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Mrs. Alfred Hebard
Mrs. Alfred Hebard came from a pioneering family. She was a cousin of Gurdon Saltonstall Hubbard, who had arrived in Chicago in 1818 as a fur buyer for John Jacob Astor. After her marriage in 1837, she and her husband settled even farther west than Hubbard, in Iowa. They were passing through Chicago the day the fire struck. Her recollection of the fire was written in 1880.
Journeying from New London, Connecticut, with my husband and daughter, to our home in Iowa, it was found necessary, as often before, to spend Sunday in Chicago; and all through the weary hours of October 8, 1871, we were enjoying pleasant anticipation of the rest and comfort so sure to be found at the Palmer House. Arriving late, and leaving most of our baggage at the Union Depot, we were soon established at the hotel, which seemed almost like a home to us. The wind was high on Sunday morning, and kept increasing; and as we walked to church, covering our faces from the dust, my husband remarked, "How fortunate that the fire was last night instead of today."
Returning from an evening service, we were told that another fire had broken out in the western part of the city and was progressing rapidly. We immediately took the elevator to the upper story of the Palmer, saw the fire, but, deciding that it would not cross the river, descended to our rooms in the second story to prepare for sleep. Husband and daughter soon retired; I remained up to prepare for the morrow's journey, and thus gain a little time for shopping before the departure of the train at 11 A.M. Feeling somewhat uneasy, I frequently opened the blinds, and each time found the light in the streets increased until every spire and dome seemed illuminated. I aroused my husband, asking him to go out and investigate once more, which he did, telling me, on his return, not to be alarmed, as there was no danger in our locality.
About 11 P.M. I retired, but could not sleep, and it seemed not more than half an hour before there was a rapping at every door, and finally at ours, to which my husband responded very coolly, "What's wanted?" "Fire, sir!" was the answer, and the same moment we were on our feet. Our daughter was awakened, toilets soon made, and no time wasted in gathering together bags and shawls ready for departure. By this time my husband, who had stepped out to reconnoiter, returned, saying that everyone was stirring, and that he saw gentlemen dragging their own trunks down the stairs. The clerks at the office assured him there was no immediate danger, but they thought it well enough to be prepared. Then we all went once more to the seventh story, looked in vain for any evidence that the fire was decreasing, returned to our room, picked up our parcels, including the trunk (for no porters were to be found), descended to the office, paid our bill, and sat down to watch and wait. Finally, leaving our daughter in charge of the baggage, I went with my husband into the street, and around to the rear of the building where the fire was distinctly visible and apparently only two blocks from us.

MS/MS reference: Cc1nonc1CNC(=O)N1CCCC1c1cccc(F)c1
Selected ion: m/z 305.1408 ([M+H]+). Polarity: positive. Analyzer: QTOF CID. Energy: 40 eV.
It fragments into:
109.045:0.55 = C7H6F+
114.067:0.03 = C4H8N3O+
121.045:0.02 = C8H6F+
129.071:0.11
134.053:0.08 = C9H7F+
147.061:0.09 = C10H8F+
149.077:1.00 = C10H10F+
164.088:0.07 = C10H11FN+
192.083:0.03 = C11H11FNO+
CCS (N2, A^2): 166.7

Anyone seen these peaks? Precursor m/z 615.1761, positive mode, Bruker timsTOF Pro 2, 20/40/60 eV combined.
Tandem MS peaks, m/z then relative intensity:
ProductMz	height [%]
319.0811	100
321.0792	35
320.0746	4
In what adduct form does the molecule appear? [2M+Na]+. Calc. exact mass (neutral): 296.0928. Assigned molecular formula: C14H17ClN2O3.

Within the house the perfect quiet had astonished us--every man taking care of his own, silently and rapidly, few words being spoken; only some ladies unaccompanied by gentlemen consulting together in whispers what they should do if compelled to leave the house. Outside we found confusion. Irish women with beds upon their shoulders crying noisily; children following as best they might; and all going--they knew not whither--only away from their burning homes.
Evidently the Palmer House was in great danger, and it was better to leave it now than to wait; but how to remove our baggage was the next question. Once we thought we had secured a cart or a wagon, but no sooner was the trunk thrown on than it was pulled off again by someone claiming a prior right, and we were glad to accept the services of two boys, who, for sufficient compensation, agreed to carry it between them; and thus we sallied forth, a little before 1 A.M., to reach, if possible, the house of my relative, Mr. G. S. Hubbard, on La Salle Street, a long mile and a half from the hotel. Our boys ran at full speed, and we followed, crossing State Street bridge amid a shower of coals driven by the furious wind from burning buildings and lumberyards, and which, seeming to be caught by an eddy, were whirled in our faces.